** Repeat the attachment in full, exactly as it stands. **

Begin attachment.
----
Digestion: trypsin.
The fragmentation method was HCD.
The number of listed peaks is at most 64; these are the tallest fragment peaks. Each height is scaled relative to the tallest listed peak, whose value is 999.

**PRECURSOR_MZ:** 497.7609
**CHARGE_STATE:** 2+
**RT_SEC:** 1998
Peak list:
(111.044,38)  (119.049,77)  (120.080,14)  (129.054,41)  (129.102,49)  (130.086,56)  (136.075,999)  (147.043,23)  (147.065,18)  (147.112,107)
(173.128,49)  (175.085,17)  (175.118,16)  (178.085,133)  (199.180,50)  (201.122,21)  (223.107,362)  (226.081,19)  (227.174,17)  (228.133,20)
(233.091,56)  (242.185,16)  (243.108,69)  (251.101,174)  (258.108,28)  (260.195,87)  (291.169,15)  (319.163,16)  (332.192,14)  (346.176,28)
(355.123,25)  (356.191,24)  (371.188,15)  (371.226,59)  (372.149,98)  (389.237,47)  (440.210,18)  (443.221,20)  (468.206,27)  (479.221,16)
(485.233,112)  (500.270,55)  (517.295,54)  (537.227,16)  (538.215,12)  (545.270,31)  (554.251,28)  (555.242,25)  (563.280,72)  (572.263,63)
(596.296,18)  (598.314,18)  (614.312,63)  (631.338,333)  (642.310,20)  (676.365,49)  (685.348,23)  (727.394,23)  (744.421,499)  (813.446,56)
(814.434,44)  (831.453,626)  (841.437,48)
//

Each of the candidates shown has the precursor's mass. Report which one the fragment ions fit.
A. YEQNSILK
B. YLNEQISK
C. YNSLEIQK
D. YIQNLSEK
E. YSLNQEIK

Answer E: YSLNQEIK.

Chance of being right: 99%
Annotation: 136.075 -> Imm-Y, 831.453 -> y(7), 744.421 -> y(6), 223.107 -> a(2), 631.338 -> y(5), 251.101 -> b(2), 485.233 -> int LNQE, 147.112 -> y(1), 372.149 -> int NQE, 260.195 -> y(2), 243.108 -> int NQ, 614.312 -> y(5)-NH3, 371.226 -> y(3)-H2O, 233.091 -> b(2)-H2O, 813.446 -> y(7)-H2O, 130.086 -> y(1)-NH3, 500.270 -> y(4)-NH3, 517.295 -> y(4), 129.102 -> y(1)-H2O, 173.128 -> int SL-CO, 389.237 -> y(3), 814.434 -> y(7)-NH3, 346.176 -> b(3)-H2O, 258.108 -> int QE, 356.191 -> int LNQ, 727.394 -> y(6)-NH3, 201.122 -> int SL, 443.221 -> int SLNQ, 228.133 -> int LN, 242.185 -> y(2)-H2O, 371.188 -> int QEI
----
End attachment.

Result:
Digestion: trypsin.
The fragmentation method was HCD.
The number of listed peaks is at most 64; these are the tallest fragment peaks. Each height is scaled relative to the tallest listed peak, whose value is 999.

**PRECURSOR_MZ:** 497.7609
**CHARGE_STATE:** 2+
**RT_SEC:** 1998
Peak list:
(111.044,38)  (119.049,77)  (120.080,14)  (129.054,41)  (129.102,49)  (130.086,56)  (136.075,999)  (147.043,23)  (147.065,18)  (147.112,107)
(173.128,49)  (175.085,17)  (175.118,16)  (178.085,133)  (199.180,50)  (201.122,21)  (223.107,362)  (226.081,19)  (227.174,17)  (228.133,20)
(233.091,56)  (242.185,16)  (243.108,69)  (251.101,174)  (258.108,28)  (260.195,87)  (291.169,15)  (319.163,16)  (332.192,14)  (346.176,28)
(355.123,25)  (356.191,24)  (371.188,15)  (371.226,59)  (372.149,98)  (389.237,47)  (440.210,18)  (443.221,20)  (468.206,27)  (479.221,16)
(485.233,112)  (500.270,55)  (517.295,54)  (537.227,16)  (538.215,12)  (545.270,31)  (554.251,28)  (555.242,25)  (563.280,72)  (572.263,63)
(596.296,18)  (598.314,18)  (614.312,63)  (631.338,333)  (642.310,20)  (676.365,49)  (685.348,23)  (727.394,23)  (744.421,499)  (813.446,56)
(814.434,44)  (831.453,626)  (841.437,48)
//

Each of the candidates shown has the precursor's mass. Report which one the fragment ions fit.
A. YEQNSILK
B. YLNEQISK
C. YNSLEIQK
D. YIQNLSEK
E. YSLNQEIK

Answer E: YSLNQEIK.

Chance of being right: 99%
Annotation: 136.075 -> Imm-Y, 831.453 -> y(7), 744.421 -> y(6), 223.107 -> a(2), 631.338 -> y(5), 251.101 -> b(2), 485.233 -> int LNQE, 147.112 -> y(1), 372.149 -> int NQE, 260.195 -> y(2), 243.108 -> int NQ, 614.312 -> y(5)-NH3, 371.226 -> y(3)-H2O, 233.091 -> b(2)-H2O, 813.446 -> y(7)-H2O, 130.086 -> y(1)-NH3, 500.270 -> y(4)-NH3, 517.295 -> y(4), 129.102 -> y(1)-H2O, 173.128 -> int SL-CO, 389.237 -> y(3), 814.434 -> y(7)-NH3, 346.176 -> b(3)-H2O, 258.108 -> int QE, 356.191 -> int LNQ, 727.394 -> y(6)-NH3, 201.122 -> int SL, 443.221 -> int SLNQ, 228.133 -> int LN, 242.185 -> y(2)-H2O, 371.188 -> int QEI